It seemed no one was on time. Patient after patient came in late for their scheduled appointments. I wondered how I would keep up and if I should ask the late patients to reschedule. I didn’t ask them to reschedule and I did keep up. Here is how it worked out and what I learned.
The first late patient was arrived over 20 minutes after her scheduled appointment time and had multiple issues she wanted to discuss. She had a 15 minute appointment and 30 minutes worth of problems. Knee pain, back pain, neck pain and headache. I addressed the neck pain and the knee pain and discussed treatment options and briefly discussed the headache. Out of time, I explained that we were starting a process, that I wanted to check an xray and have a physical therapist evaluate her neck, and asked if she would be willing to come back in a week or two to take the next steps. Because I was not at all behind when she arrived I was not too far behind for my next patient, who was 30 minutes late for his new patient physical.
He was so late that I called out to the front office, “Did our 10:15 patient no-show?”
My nurse answered back, “He just got here!” She was in the process of calling the patient back to the exam room. A few seconds later the patient sheepishly appeared behind her, spewing apologies for his tardiness and thanking me for taking him anyway. I wondered how I would manage to do a complete evaluation and still be on time. I didn’t have to worry, for while the patient was being roomed I answered the office phone. It was my 10:45 patient. He was stuck in traffic and running late. He wondered if I would still see him. I knew that he was commuting from 90 minutes away. “Of course I will, but it may be a bit of a wait!” was my reply.
The physical exam didn’t need a full physical exam after all and the visit did not take as long as expected. The patient was so appreciative of the service and care he received that he made up his mind to refer his brother to me for care while he was still in the exam room.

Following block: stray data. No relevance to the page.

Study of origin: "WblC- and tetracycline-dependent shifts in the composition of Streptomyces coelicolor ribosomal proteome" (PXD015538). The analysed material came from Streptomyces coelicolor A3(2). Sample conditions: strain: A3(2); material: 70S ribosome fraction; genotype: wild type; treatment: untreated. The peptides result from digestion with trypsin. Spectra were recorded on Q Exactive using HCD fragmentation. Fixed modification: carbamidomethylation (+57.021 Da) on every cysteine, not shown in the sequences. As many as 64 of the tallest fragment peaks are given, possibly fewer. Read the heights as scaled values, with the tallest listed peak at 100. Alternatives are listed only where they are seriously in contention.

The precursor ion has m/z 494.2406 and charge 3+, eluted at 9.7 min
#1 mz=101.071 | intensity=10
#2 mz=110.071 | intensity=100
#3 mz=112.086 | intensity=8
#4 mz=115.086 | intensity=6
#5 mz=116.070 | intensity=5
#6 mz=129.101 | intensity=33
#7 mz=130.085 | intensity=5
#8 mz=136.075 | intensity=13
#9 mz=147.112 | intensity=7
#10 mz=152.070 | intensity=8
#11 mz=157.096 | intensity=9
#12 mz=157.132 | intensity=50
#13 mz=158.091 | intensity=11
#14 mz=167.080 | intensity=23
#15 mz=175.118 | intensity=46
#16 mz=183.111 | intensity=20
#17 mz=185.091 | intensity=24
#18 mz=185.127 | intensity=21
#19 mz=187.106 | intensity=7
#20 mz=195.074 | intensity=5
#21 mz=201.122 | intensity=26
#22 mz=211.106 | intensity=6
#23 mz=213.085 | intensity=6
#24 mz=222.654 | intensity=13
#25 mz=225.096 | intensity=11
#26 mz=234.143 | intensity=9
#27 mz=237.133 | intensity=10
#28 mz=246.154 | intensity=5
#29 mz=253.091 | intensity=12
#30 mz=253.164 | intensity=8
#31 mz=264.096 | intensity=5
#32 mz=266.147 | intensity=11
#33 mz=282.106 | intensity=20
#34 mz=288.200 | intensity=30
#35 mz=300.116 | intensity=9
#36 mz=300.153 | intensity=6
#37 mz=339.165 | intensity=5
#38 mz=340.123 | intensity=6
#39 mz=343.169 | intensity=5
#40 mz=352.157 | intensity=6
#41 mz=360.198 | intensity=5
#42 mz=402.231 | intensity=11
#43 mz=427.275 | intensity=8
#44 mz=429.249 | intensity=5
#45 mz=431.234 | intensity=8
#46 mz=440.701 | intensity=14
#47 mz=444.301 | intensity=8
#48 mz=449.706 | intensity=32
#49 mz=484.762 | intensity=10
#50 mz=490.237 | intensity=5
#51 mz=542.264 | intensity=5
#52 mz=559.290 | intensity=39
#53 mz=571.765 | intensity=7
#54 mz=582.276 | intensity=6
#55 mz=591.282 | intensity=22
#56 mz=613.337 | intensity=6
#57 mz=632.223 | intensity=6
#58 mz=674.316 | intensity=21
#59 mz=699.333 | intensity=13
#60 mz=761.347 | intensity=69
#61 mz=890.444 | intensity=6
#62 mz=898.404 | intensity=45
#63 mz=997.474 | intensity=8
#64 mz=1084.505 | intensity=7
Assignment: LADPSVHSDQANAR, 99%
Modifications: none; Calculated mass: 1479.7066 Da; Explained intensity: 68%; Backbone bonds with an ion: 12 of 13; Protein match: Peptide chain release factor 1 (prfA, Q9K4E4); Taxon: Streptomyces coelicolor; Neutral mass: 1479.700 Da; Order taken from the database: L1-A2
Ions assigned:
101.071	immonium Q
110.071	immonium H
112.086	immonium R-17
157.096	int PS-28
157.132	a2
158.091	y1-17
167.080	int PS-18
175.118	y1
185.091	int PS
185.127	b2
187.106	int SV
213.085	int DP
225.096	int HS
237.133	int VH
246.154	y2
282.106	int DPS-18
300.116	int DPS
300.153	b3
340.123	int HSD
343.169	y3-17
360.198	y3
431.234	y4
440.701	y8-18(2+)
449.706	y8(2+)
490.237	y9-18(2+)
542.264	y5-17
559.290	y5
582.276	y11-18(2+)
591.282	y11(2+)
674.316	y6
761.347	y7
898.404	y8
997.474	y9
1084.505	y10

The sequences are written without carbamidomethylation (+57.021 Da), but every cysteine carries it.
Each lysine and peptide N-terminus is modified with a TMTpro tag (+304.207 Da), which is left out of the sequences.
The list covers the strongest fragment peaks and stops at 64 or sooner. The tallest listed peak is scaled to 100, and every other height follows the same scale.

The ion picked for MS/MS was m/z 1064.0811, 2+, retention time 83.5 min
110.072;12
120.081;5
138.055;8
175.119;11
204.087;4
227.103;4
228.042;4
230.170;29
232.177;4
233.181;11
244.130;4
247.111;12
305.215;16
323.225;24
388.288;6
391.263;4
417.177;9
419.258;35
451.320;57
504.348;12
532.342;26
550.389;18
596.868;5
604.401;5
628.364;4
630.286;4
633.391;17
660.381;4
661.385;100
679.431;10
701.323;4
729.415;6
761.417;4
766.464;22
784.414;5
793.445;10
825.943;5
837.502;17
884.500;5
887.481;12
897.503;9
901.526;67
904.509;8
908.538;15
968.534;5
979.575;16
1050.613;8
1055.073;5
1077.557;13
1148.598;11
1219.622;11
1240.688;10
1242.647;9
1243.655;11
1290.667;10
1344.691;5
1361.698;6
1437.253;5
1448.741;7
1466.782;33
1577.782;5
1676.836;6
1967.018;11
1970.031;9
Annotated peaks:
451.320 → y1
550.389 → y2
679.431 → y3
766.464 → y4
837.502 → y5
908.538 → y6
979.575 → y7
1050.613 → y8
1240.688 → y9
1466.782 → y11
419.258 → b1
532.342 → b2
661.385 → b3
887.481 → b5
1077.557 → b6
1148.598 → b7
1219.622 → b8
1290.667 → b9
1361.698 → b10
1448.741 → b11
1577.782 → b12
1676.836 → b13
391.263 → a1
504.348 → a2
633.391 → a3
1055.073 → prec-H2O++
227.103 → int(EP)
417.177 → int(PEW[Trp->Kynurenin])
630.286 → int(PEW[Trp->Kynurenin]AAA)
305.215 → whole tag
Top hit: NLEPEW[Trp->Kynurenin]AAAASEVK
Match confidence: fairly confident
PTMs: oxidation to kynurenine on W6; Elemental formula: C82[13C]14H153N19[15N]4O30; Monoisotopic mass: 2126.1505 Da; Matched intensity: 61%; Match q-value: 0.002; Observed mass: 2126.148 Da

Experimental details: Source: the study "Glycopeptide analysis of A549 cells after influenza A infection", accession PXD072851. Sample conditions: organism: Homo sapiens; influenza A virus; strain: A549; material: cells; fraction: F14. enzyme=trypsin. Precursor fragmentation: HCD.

The next late arriving patient came into the office well after his scheduled appointment, but late enough to where I was able to be right on time for my 11:00 appointment. It all worked out.
He was followed by a long standing patient who I had scheduled for an hour long appointment into my lunch hour. He has been cursed with skin that likes to grow skin cancers and he needed so many biopsies that there was no good place to fit him into my normal schedule. I had the staff book the procedure during my lunch hour so I could devote the time needed. When he arrived he asked if we could do fewer biopsies than planned. He wanted to make sure I had time for lunch.
Sure enough, I finished all of my morning charting and was able to have a little over 30 minutes to grab a sandwich at the local café. As I ate my sandwich I thought of how at one time in my career I would have been stressed and angry at patients arriving late and would have demanded that they reschedule. I remembered that I was less happy and content with my practice back then and that my patients weren’t as happy either.
Later that afternoon I fell behind again when a procedure took longer than planned. I was 30 minutes behind when I entered the room of the patient that followed. I handed him a Starbucks gift card as an apology for his wait. He accepted my apology with grace, reminding me that we all need forgiveness at times and that grace and kindness make the world a better place.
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